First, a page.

BSc Ecology; MSc Soil Science (by Research)

Research PG


Contact Details


      Pre-2004 Annette was definitely going to be a vet, but then ecology caught her eye. Alongside regular procrastination activities like conservation work and co-founding the Photography Society she developed a passion for studying vegetation changes in response to their environment. She had a role as a ‘weekend water fairy’ with a bi-weekly responsibility for potentially ruining drought experiments. This led to being a research assistant working on diverse projects; Pb in game birds, peat analysis for historical Sn mining, As in rice and N-strategies of grassland species. She quickly realised that science is both rewarding and repetitive - there’s nothing more ‘rewarding’ than starting a new page in your lab-book. This led to a Research Technician position that was initially based in Analytical Services and then took a side-step into Soil Biophysics. She learnt from the ‘soil’ up; FIA, AAS, NCS, DOC, IC, GC, MP-AES and many more skills you can't attribute an acronym to. She quickly became an expert for finding ‘something that looks like this’ or building it if need be.

Ladybird in grass Puffins and puffin stamp Bluebells Blue butterfly 

     In 2016, as a self-professed postage stamp geek, she launched her own business, achieving accreditation from the Philatelic Traders Society who recognise dealer integrity and trust. She also undertook a part-time research MSc, working to the industrial mindset where next week means tomorrow. She collaborated with the Woodsmith Project (Sirius Minerals) on the effects of POLY4 fertiliser on soil properties. As this ended, her independent research continues as a postgraduate researcher on the, cue acronyms, UKRI NERC QUADRAT DTP. After thinking she wants to be the next Nobel Prize winner but finding out her supervisor, Professor Paul Hallett 'doesn't expect that,' she is currently planning how her project, which looks at the impact and interactions of different plant species on soil properties, can answer some exciting ecology questions.

Barley in the greenhouse Soil for oven drying  Soil cores with barley in the greenhouse


MSc, Soil Science University of Aberdeen 2020
By Research; with distinction
BSc, Ecology University of Aberdeen 2008
First Class

Memberships and Affiliations


Student Content Creator


SISA Level 1 (Future Thinker)

Member of the Philatelic Traders Society

Prizes and Awards

2008 Ecology Class Award


Research Areas


  • Analytical Chemistry
  • Community Ecology
  • Ecology
  • Plant Sciences
  • Soil Science

Our research specialisms are based on the Higher Education Classification of Subjects (HECoS) which is HESA open data, published under the Creative Commons Attribution 4.0 International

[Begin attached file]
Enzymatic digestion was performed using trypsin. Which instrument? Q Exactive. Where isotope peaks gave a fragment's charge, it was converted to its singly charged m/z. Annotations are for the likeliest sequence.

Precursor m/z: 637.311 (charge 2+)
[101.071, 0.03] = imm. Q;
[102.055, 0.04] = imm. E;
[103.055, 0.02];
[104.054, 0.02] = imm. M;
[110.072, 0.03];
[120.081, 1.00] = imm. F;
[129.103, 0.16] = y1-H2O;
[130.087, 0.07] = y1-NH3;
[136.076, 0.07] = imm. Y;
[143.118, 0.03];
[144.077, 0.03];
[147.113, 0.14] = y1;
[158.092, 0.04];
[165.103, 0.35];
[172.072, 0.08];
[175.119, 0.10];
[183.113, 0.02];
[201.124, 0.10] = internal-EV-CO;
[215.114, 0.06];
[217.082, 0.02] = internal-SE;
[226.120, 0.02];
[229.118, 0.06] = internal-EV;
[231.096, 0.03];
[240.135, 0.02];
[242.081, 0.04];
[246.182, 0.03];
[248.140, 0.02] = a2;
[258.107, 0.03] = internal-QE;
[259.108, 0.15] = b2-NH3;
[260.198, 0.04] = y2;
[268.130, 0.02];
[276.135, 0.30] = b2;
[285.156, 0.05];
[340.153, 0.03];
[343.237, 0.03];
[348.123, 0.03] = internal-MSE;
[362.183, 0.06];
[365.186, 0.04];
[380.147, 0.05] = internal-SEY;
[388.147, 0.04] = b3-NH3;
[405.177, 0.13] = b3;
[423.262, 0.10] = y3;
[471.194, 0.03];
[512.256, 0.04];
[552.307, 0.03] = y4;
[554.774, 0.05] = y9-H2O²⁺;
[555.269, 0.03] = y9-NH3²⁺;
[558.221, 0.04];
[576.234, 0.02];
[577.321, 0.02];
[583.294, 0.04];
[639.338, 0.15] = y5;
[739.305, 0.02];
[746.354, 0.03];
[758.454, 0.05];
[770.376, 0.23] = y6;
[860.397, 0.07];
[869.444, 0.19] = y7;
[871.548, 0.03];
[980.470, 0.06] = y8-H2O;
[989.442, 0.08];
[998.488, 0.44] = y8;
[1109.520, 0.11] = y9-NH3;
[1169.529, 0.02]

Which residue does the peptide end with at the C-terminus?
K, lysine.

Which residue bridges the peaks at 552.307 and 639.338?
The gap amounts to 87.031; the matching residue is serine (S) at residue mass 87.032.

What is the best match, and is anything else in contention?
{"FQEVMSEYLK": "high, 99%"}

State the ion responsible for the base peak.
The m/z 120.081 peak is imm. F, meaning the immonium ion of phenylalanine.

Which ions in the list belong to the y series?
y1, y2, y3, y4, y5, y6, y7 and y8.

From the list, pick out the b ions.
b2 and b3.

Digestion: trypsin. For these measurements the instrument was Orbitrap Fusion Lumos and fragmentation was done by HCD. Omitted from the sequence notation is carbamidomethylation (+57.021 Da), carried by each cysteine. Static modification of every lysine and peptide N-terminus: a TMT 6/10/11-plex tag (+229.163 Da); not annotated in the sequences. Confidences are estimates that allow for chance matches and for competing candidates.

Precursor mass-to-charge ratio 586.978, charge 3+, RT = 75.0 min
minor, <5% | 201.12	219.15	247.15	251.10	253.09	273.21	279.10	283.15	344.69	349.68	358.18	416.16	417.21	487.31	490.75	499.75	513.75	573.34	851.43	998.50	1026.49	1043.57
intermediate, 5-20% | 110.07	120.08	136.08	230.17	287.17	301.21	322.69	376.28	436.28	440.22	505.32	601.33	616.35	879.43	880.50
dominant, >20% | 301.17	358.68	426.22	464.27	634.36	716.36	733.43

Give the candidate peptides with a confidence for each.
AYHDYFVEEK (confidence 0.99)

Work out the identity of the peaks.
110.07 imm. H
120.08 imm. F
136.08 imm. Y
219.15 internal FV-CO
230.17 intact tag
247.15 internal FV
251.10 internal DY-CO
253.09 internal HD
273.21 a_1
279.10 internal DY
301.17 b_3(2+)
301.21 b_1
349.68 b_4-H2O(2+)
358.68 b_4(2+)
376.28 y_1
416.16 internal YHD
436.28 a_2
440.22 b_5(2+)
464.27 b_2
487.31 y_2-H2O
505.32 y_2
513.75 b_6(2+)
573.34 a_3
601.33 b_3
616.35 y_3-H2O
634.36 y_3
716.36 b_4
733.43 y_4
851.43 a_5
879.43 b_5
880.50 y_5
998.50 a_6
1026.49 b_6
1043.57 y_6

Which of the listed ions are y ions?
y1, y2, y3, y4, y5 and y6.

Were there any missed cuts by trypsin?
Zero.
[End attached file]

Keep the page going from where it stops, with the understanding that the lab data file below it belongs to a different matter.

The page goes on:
Research Overview

My particular research interests are:

  • Plant-environment interactions particularly those affected by human degradation
  • Root-soil interactions especially as affected by water dynamics, root exudates
  • Plant-plant interactions and community dynamics such as during succession
  • Imaging of plant and root-soil systems through x-ray CT
  • Use of gardening to develop awareness of soil health and biodiversity
  • Study and collection of Armeria cultivars

Due to experiences in running my own business I also have ongoing interest in:

  • Public engagement of research particularly using online content and social media or through art.
  • Personal development, planning and innovation





Current Research

PhD: Do Plant Communities Manipulate Soil for Drought Resistance?

Supervisors: Professor Paul HalletProfessor Mark EmmersonDr Kenneth Loades 

This project is currently in its early stages but will look in detail how different plant roots can influence the drying and wetting of the soil environment. We will particularly focus on an aspect called 'soil repellency' or 'hydrophobicity'. A soil that is repellent to water is a widespread problem in agriculture and causes problems with erosion and nutrient loss because water is unable to infiltrate into the soil evenly. Yet soil repellency is a wide spread occurence in natural systems and it is potentially linked to being a healthy stress reponse in such soils. As such it is a phenomenom that plants have evolved and adapted to encounter, so it is likely they are able to manipulate or adapt to it in different ways. At the community level plant interactions could also occur that further influence the development and alteration of a soil's repellency and most importantly study at the ecosystem level may allow us to gain an understanding of how plants mediate it. This could allow novel information to be fed into agricultural systems to allow the protective mechanisms of soil repellency to be embraced and harnessed to reduce the negative impacts observed with extreme hydrophobicity.